67. 67. Somerset Recon CVE-2018-9093 - Serial Number Analysis ● From search results combined with devices we own we were able to find about about 30 J-Link serial numbers ● From those results several patterns emerged
  68. 68. Somerset Recon CVE-2018-9093 - Serial Number Analysis ● 86: Model ● 10: Version ● 00743: Incremented per device
  69. 69. Somerset Recon CVE-2018-9093 - Serial Number Analysis Serial Number Analysis Results: ● Good coverage of serial number space is possible with ~100,000 serial numbers ○ Reduces time to brute force from over 31 years to less than 3 hours
  70. 70. Somerset Recon CVE-2018-9093 - Impact ● Demo
  71. 71. Somerset Recon CVE-2018-9093 - Impact Once connected to a J-Link Device one can: ● Flash new firmware to a device ● Read existing firmware ● … ( ͡~ ͜ʖ ͡°)
  72. 72. Somerset Recon Disclosure
  73. 73. Somerset Recon Disclosure April 4, 2018 - Disclosed vulnerabilities to Segger April 5, 2018 - Segger responds acknowledging vulnerabilities April 9, 2018 - Segger releases patches for most of the vulnerabilities April 10, 2018 - Founder & CTO responds thanking us
  74. 74. Somerset Recon Summary of Vulnerabilities ● Vulnerabilities in J-Link tunnel server opens backdoor to attached J-Links and can compromise the state of your devices and your network ● Vulnerabilities in the JLinkRemoteServer allow an attacker to gain full remote code execution ● No authentication for JLinkRemoteServer or JLinkGDBServer which allows downloading and flashing of embedded devices ● Traffic is not encrypted to JLinkRemoteServer or tunnel server ● Vulnerabilities in file parsing allow an attacker who distributes malicious J-Link files (command files or settings files) to gain execution on the machine that parses those files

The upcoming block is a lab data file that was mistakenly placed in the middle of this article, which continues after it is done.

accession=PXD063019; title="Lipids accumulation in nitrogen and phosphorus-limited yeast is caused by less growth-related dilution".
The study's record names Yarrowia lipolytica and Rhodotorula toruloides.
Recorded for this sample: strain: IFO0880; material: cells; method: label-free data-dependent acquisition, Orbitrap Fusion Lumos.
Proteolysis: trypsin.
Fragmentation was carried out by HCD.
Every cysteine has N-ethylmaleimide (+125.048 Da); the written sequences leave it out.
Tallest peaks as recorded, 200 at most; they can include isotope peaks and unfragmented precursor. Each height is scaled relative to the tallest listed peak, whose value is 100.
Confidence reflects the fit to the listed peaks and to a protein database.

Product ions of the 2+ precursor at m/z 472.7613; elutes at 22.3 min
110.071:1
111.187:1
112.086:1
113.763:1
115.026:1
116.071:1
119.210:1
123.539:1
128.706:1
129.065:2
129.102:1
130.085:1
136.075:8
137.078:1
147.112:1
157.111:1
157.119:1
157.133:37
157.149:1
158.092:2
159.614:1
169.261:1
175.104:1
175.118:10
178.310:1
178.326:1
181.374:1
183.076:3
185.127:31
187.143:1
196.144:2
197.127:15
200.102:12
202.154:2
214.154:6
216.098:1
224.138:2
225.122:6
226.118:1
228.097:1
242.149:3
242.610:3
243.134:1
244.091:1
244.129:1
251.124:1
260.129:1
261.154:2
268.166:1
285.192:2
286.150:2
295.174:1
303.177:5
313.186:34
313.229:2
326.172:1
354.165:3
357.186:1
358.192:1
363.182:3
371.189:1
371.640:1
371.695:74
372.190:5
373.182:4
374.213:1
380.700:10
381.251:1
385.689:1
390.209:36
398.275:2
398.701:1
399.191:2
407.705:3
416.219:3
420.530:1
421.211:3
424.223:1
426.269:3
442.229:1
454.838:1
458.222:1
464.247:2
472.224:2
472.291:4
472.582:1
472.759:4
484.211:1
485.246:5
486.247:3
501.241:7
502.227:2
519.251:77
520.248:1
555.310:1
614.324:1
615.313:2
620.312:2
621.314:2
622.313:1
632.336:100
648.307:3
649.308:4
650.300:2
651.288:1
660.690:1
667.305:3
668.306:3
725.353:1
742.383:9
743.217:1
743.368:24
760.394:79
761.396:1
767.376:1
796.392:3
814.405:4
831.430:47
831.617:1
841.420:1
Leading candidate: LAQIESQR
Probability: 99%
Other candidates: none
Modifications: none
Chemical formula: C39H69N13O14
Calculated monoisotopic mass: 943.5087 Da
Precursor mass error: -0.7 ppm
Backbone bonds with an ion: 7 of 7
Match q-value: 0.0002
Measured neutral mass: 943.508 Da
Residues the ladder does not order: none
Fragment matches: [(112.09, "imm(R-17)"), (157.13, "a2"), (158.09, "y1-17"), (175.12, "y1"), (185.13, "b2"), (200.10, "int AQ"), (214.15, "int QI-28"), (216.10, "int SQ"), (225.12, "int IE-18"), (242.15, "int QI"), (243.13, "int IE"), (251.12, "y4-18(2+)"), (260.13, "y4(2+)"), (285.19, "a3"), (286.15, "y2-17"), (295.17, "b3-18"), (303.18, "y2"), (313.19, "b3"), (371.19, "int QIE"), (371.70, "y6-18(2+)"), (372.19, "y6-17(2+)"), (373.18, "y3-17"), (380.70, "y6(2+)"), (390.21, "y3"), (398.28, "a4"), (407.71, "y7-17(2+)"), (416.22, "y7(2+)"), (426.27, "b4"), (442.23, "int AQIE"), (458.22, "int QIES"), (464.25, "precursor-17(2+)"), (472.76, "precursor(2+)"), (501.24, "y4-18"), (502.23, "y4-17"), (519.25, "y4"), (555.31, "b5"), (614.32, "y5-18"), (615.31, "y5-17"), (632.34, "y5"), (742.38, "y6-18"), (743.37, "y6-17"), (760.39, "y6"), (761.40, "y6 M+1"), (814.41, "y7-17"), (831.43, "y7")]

75. 75. Somerset Recon Conclusions ● Developers should always use the PIE flag to make memory corruption more difficult ● Several unknown vulnerabilities were discovered that affect the J-Link Debugger family and its associated software ● Given that these devices play a critical role in the embedded supply chain, additional security protection should be implemented to protect the users and consumers ● Segger’s response was encouraging ○ No cease and desist ○ Quickly patched many of the vulnerabilities ● Don’t trust any remote debugging server
  76. 76. Somerset Recon BUT WAIT THERE’S MORE! ● Revisiting J-Link hardware via firmware flashing process ● Crafting firmware malware
  77. 77. Somerset Recon J-Link Updating Process ● J-Link Commander will ask you if you’d like to update your connected J-Link Debug Probe ○ We figured out how the update process works ● We reversed the USB protocol
  78. 78. Somerset Recon J-Link Updating Process ● Firmware is checked on the device before flashing, but not very well ○ Hint: It uses dates ○ Can this be bad? ● Firmware is not signed and can be modified How could this be bad?
  79. 79. Somerset Recon Malware Consider a piece of malware that gets circulated via email, etc.: ● Runs silently ● Flashes any J-Link connected to the computer ● Exits cleanly
  80. 80. Somerset Recon Malware - DEMO ● Demo
  81. 81. Somerset Recon Questions? We will be posting slides, source code, and additional info: ● Slides and POCs: https://github.com/Somerset-Recon ● Blog post: https://www.somersetrecon.com/blog Contact: ● @SomersetRecon ● https://www.somersetrecon.com/contact